Tim-winter-PED_1034-6b954f3
Cerys argues that “the good life” should be open to all

Since when did the value of a good life become a middle-class aspiration? When was that not a working class thing? All my family are country folk. When did it suddenly become a middle-class aspiration to value the country around you? We need to stop that because it’s in everybody’s interest, no matter your walk of life. Makes me cross! It ought to be all of our rights to eat good food. And we need to be louder about that.

My rural heroes are scarecrows and worms, they’ve both been doing an amazing job for years!

If I were a British wild animal, I’d be a badger. They can be quite bulldozer-y in their nature and I’m like that. I might be enthusiastic but I’m not really very subtle. I’ve got passion but the finesse isn’t there – if I’m in a hockey team, I might be good at tackling but I’ll never get the ball in the goal. Also, badgers kind of trundle down the road and I’m not a very graceful walker.

Badger In Forest
Carys says she would be a badger, because her behaviour is bulldozer-like and she trundles along

When I moved to America, what was really an eye- and ear-opener for me was the different wildlife  I found. I lived out in a shack without any running water or electricity for a year in the hills of Tennessee and went walking. And in America, walking is really radical. Their model of existence is something that I just don’t understand. But we won’t go into that. I used to walk a lot there because I didn’t have a car. Even riding a bike on the road is really radical there. But the sizes of the dragonflies, the snakes, the cottonmouth moccasins, the snapping turtles, the herons, the cardinals, the mockingbirds and then the frog choruses at night. It was beyond exciting because the animal life and insect life was so exotic to me and so much bigger and louder than I was used to.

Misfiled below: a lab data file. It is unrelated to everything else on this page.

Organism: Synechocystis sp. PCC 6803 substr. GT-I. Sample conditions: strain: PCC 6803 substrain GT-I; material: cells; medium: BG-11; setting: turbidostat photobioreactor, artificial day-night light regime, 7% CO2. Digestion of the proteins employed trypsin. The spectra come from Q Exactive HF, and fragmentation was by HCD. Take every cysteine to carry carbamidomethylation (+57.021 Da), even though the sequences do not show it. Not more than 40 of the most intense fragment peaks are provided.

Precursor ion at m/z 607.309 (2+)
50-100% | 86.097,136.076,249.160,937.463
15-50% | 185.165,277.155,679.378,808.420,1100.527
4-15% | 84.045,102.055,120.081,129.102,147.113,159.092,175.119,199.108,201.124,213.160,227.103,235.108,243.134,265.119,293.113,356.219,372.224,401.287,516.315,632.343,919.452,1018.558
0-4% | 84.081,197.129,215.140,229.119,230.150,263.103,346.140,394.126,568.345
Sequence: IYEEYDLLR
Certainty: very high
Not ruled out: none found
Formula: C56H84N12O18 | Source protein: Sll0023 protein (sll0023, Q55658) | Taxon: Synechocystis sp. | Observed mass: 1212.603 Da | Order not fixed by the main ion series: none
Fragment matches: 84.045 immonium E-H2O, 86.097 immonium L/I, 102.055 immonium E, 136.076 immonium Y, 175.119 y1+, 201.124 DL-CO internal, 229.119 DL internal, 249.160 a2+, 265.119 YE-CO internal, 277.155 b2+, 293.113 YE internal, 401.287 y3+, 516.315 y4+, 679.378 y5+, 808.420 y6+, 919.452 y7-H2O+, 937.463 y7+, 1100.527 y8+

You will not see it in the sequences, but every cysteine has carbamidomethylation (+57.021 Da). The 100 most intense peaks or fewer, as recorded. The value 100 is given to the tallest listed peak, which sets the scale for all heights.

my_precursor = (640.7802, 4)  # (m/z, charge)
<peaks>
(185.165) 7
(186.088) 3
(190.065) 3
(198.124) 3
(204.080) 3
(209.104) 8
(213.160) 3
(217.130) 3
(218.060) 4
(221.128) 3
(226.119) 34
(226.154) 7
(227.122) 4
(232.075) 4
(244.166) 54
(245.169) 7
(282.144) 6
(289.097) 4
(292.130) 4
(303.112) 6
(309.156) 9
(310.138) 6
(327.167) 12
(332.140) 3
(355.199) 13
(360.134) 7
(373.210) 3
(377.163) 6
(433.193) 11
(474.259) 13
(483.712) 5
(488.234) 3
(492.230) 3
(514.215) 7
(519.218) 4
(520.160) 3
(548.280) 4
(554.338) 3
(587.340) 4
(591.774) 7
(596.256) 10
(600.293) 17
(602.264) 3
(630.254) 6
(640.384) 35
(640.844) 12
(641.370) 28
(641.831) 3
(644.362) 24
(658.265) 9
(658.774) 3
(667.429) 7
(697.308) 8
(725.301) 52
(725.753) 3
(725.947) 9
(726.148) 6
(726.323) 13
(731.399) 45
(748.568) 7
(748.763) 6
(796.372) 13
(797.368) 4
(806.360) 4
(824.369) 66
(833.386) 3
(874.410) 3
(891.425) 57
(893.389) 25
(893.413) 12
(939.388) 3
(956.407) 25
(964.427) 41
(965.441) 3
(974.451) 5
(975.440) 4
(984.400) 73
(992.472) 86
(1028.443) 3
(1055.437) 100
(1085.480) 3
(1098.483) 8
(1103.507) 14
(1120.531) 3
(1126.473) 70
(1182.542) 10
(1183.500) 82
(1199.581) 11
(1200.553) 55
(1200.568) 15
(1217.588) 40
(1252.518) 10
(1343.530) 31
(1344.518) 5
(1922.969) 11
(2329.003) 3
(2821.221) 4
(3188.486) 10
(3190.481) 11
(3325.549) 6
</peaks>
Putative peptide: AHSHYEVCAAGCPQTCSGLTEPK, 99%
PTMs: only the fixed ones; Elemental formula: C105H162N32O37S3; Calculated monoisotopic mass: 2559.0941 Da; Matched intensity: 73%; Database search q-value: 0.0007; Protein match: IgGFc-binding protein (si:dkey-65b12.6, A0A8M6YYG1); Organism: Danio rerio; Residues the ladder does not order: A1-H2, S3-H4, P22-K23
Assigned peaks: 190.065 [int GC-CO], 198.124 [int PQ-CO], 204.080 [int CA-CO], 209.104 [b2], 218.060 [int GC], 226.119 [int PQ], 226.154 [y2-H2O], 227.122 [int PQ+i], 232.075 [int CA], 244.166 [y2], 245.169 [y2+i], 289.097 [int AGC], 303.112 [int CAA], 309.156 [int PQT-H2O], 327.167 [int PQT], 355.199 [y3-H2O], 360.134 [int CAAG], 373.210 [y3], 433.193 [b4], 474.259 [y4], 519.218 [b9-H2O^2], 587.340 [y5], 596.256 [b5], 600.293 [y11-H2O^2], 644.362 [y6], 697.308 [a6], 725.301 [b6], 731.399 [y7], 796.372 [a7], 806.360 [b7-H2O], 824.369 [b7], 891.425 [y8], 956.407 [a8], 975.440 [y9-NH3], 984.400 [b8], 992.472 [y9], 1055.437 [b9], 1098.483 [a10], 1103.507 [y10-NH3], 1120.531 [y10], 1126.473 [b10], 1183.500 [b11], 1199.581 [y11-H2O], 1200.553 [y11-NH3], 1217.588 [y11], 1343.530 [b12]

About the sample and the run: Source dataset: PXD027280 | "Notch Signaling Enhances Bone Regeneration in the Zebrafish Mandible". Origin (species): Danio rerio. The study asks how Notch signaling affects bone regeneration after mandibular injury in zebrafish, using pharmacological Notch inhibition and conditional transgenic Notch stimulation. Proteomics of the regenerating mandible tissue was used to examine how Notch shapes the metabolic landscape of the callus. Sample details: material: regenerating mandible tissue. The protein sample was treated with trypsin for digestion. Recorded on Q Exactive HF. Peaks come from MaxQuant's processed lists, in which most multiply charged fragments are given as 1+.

The dawn chorus is pretty damn loud in Ladbroke Grove, I can tell you. All these sounds and these sights and just the excitement of the miracle of life around us every day… whatever country you’re from and whatever part of the world and whatever city or suburbia you live in, to me, that’s it. That’s the be-all and end-all of my inspiration, right there in a nutshell.

I’m interested in the peasant poet John Clare, born in 1793, and who wasn’t an educated man and yet he is one of the poets who most closely was able to represent the countryside in words. I’ve also read a really good book called The Running Hare by John Lewis-Stempel, about the plight of the countryside.

As for cream or jam first on a scone or scone – neither. Chilli! I’m addicted to chilli.

tgle-2015-photos-nenad-obradovic-IMG_2799-7d89f94
Carys performing at the The Good Life Festival

I curate the Good Life Festival with my husband Steve Abbott and Charlie and Caroline Gladstone. We wanted to create a festival that wasn’t about making a quick profit for the founders, it’s about having a platform for like-minded people to go out, get your handy dirty, drink craft beer, listen to great music and cook by fires with top chefs like Thomasina Miers, Bill Granger, Tom Herbert, or listen to Michael Morpurgo speak, whatever floats your boat. And it’s in Flintshire, two hour train from Euston, eight minutes from Chester by car, less than a tenner in the taxi. It’s on an organic farm in William Gladstone’s land. It was his ethos that Jimi Hendrix stole, which was: “It’s not the love of power, but the power of love.”

It’s right at the end of summer, at harvest time, which is a magical time of year. There’s bushcraft, wood-carving, abseiling, archery, tree-climbing, pumpkin-smashing – I love to see the kids go wild in the countryside. 

The Good Life Festival is held at the Hawarden Estate in Flintshire.
 

Advertisement

Main Image: Getty